grafting procedure. procedure, if it is not already egress LSR for that LSP.
    Pruning procedure has to be used to remove a DSLAM from the P2MP TE
    LSP if it when there is not already egress LSR for that
   LSP because all the clients, no longer any client behind the DSLAM, stop watching
    the channel.

4.4 VPN multicast network

    In this scenario, P2MP TE LSPs are could be utilized to construct a
    provider network which can deliver VPN multicast service(s) to its
    customers.

    A P2MP TE LSP is established between all the PE routers which
    accommodate the customer private network(s) that handle the IP
    multicast packets. Each PE router must handle a VPN instance.

    For example, in Layer3 VPNs like BGP/MPLS based IP VPNs
    [BGPMPLS-VPN], this means that each PE router must handle both
    private multicast VRF tables and common multicast routing and
    forwarding table.  And each PE router exchanges private multicast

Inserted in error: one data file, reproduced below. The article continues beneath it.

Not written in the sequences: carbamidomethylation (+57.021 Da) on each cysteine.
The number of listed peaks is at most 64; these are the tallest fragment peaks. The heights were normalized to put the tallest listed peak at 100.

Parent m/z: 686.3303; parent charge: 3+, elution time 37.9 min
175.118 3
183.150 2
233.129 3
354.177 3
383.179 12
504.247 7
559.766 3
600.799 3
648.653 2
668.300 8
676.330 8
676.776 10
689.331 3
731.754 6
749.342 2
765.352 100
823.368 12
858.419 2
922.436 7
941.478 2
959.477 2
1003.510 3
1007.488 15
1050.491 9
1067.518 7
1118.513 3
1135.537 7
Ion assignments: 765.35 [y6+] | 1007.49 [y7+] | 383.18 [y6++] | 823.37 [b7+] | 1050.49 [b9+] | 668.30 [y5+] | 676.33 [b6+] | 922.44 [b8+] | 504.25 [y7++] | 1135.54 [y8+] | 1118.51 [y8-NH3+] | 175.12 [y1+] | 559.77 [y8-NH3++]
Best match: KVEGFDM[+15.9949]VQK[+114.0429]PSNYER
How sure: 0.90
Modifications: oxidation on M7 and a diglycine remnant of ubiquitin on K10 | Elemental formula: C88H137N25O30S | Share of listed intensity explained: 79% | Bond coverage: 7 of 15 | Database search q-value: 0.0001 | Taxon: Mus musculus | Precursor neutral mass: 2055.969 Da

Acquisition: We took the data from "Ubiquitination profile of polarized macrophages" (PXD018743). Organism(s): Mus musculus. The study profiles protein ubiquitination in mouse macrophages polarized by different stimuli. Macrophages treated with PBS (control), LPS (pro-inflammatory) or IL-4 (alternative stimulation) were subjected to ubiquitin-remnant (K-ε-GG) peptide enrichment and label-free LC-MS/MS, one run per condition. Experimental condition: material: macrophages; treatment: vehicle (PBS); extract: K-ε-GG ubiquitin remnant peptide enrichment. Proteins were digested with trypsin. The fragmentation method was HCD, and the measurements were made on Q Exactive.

routing information between the corresponding PE routers. It is
   desirable that In case
    of high rate source, the need for P2MP MPLS TE LSP can be used envisaged for
    Layer3 VPN data transmission.

    Another example is a Layer2 VPN that supports multipoint LAN
    connectivity service. In an Ethernet network environment, IP
    multicast data is flooded to the appropriate Ethernet port(s).

    An Ethernet multipoint Layer2 VPN service provided by MPLS, this
    function is achieved by switching MPLS encapsulated frames towards
    the relevant PE nodes. But if existing P2P TE LSPs are used as
    tunnels between PEs, any ingress PE must duplicate the frames and
    send them to the corresponding PEs. This means the data stream is
    flooded just from the ingress PE, which will waste the provider's
    network resources.

    So, for Layer 2 VPNs that are required to support multicast traffic,